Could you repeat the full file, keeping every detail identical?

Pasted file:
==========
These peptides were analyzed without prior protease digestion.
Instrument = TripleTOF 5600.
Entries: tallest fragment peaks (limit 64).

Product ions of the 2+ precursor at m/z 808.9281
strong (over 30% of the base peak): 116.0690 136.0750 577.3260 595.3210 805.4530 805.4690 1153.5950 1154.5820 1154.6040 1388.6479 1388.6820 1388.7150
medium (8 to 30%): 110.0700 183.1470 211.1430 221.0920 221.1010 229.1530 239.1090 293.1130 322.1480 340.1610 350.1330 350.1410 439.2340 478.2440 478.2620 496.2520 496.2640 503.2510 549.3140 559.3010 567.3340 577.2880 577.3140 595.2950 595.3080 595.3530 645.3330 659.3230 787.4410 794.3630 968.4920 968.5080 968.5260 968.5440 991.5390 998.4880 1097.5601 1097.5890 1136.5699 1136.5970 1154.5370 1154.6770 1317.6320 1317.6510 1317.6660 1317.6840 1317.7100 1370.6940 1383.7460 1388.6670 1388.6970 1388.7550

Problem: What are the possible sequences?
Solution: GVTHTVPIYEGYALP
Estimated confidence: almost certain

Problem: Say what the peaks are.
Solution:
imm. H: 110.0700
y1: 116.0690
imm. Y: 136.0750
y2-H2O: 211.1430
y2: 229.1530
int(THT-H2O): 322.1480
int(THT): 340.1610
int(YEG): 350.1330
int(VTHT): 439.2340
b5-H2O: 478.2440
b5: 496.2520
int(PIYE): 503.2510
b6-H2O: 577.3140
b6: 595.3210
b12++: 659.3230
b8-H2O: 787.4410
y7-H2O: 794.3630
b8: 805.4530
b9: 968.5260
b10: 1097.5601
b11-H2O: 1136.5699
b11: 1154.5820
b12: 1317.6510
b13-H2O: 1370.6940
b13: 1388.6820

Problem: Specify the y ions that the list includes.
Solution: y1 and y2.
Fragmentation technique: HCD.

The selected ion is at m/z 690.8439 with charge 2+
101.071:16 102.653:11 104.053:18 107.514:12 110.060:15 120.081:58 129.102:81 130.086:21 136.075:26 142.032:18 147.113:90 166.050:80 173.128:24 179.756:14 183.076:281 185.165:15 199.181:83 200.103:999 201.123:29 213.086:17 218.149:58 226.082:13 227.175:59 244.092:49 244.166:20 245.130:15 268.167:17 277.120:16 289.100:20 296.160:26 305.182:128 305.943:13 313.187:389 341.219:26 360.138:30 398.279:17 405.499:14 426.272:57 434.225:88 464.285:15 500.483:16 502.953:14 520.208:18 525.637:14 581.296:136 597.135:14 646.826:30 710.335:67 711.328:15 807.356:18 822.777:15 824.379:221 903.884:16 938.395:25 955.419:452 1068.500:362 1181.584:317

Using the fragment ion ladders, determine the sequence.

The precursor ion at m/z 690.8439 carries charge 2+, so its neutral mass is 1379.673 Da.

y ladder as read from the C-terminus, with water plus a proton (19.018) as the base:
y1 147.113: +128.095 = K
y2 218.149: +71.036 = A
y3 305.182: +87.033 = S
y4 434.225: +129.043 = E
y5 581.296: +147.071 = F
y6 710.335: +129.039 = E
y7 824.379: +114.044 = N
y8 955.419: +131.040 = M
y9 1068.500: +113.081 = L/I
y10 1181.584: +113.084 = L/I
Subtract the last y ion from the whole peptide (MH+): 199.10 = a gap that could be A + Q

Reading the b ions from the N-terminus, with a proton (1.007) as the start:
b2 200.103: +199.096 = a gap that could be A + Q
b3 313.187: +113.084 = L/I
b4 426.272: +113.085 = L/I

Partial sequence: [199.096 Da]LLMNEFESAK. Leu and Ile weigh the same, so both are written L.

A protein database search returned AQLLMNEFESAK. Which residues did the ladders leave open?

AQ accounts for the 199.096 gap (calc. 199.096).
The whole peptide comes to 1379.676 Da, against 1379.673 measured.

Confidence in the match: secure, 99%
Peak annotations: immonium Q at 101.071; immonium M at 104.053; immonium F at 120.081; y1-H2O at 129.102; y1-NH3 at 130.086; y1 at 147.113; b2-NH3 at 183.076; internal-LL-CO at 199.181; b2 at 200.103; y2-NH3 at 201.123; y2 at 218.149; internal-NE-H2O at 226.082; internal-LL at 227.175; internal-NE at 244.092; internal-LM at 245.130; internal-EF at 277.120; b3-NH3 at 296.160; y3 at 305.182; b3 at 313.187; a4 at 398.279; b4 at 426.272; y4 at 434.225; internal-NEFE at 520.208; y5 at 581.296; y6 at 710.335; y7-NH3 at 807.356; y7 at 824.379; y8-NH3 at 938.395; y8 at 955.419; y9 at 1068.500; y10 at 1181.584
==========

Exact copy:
These peptides were analyzed without prior protease digestion.
Instrument = TripleTOF 5600.
Entries: tallest fragment peaks (limit 64).

Product ions of the 2+ precursor at m/z 808.9281
strong (over 30% of the base peak): 116.0690 136.0750 577.3260 595.3210 805.4530 805.4690 1153.5950 1154.5820 1154.6040 1388.6479 1388.6820 1388.7150
medium (8 to 30%): 110.0700 183.1470 211.1430 221.0920 221.1010 229.1530 239.1090 293.1130 322.1480 340.1610 350.1330 350.1410 439.2340 478.2440 478.2620 496.2520 496.2640 503.2510 549.3140 559.3010 567.3340 577.2880 577.3140 595.2950 595.3080 595.3530 645.3330 659.3230 787.4410 794.3630 968.4920 968.5080 968.5260 968.5440 991.5390 998.4880 1097.5601 1097.5890 1136.5699 1136.5970 1154.5370 1154.6770 1317.6320 1317.6510 1317.6660 1317.6840 1317.7100 1370.6940 1383.7460 1388.6670 1388.6970 1388.7550

Problem: What are the possible sequences?
Solution: GVTHTVPIYEGYALP
Estimated confidence: almost certain

Problem: Say what the peaks are.
Solution:
imm. H: 110.0700
y1: 116.0690
imm. Y: 136.0750
y2-H2O: 211.1430
y2: 229.1530
int(THT-H2O): 322.1480
int(THT): 340.1610
int(YEG): 350.1330
int(VTHT): 439.2340
b5-H2O: 478.2440
b5: 496.2520
int(PIYE): 503.2510
b6-H2O: 577.3140
b6: 595.3210
b12++: 659.3230
b8-H2O: 787.4410
y7-H2O: 794.3630
b8: 805.4530
b9: 968.5260
b10: 1097.5601
b11-H2O: 1136.5699
b11: 1154.5820
b12: 1317.6510
b13-H2O: 1370.6940
b13: 1388.6820

Problem: Specify the y ions that the list includes.
Solution: y1 and y2.
Fragmentation technique: HCD.

The selected ion is at m/z 690.8439 with charge 2+
101.071:16 102.653:11 104.053:18 107.514:12 110.060:15 120.081:58 129.102:81 130.086:21 136.075:26 142.032:18 147.113:90 166.050:80 173.128:24 179.756:14 183.076:281 185.165:15 199.181:83 200.103:999 201.123:29 213.086:17 218.149:58 226.082:13 227.175:59 244.092:49 244.166:20 245.130:15 268.167:17 277.120:16 289.100:20 296.160:26 305.182:128 305.943:13 313.187:389 341.219:26 360.138:30 398.279:17 405.499:14 426.272:57 434.225:88 464.285:15 500.483:16 502.953:14 520.208:18 525.637:14 581.296:136 597.135:14 646.826:30 710.335:67 711.328:15 807.356:18 822.777:15 824.379:221 903.884:16 938.395:25 955.419:452 1068.500:362 1181.584:317

Using the fragment ion ladders, determine the sequence.

The precursor ion at m/z 690.8439 carries charge 2+, so its neutral mass is 1379.673 Da.

y ladder as read from the C-terminus, with water plus a proton (19.018) as the base:
y1 147.113: +128.095 = K
y2 218.149: +71.036 = A
y3 305.182: +87.033 = S
y4 434.225: +129.043 = E
y5 581.296: +147.071 = F
y6 710.335: +129.039 = E
y7 824.379: +114.044 = N
y8 955.419: +131.040 = M
y9 1068.500: +113.081 = L/I
y10 1181.584: +113.084 = L/I
Subtract the last y ion from the whole peptide (MH+): 199.10 = a gap that could be A + Q

Reading the b ions from the N-terminus, with a proton (1.007) as the start:
b2 200.103: +199.096 = a gap that could be A + Q
b3 313.187: +113.084 = L/I
b4 426.272: +113.085 = L/I

Partial sequence: [199.096 Da]LLMNEFESAK. Leu and Ile weigh the same, so both are written L.

A protein database search returned AQLLMNEFESAK. Which residues did the ladders leave open?

AQ accounts for the 199.096 gap (calc. 199.096).
The whole peptide comes to 1379.676 Da, against 1379.673 measured.

Confidence in the match: secure, 99%
Peak annotations: immonium Q at 101.071; immonium M at 104.053; immonium F at 120.081; y1-H2O at 129.102; y1-NH3 at 130.086; y1 at 147.113; b2-NH3 at 183.076; internal-LL-CO at 199.181; b2 at 200.103; y2-NH3 at 201.123; y2 at 218.149; internal-NE-H2O at 226.082; internal-LL at 227.175; internal-NE at 244.092; internal-LM at 245.130; internal-EF at 277.120; b3-NH3 at 296.160; y3 at 305.182; b3 at 313.187; a4 at 398.279; b4 at 426.272; y4 at 434.225; internal-NEFE at 520.208; y5 at 581.296; y6 at 710.335; y7-NH3 at 807.356; y7 at 824.379; y8-NH3 at 938.395; y8 at 955.419; y9 at 1068.500; y10 at 1181.584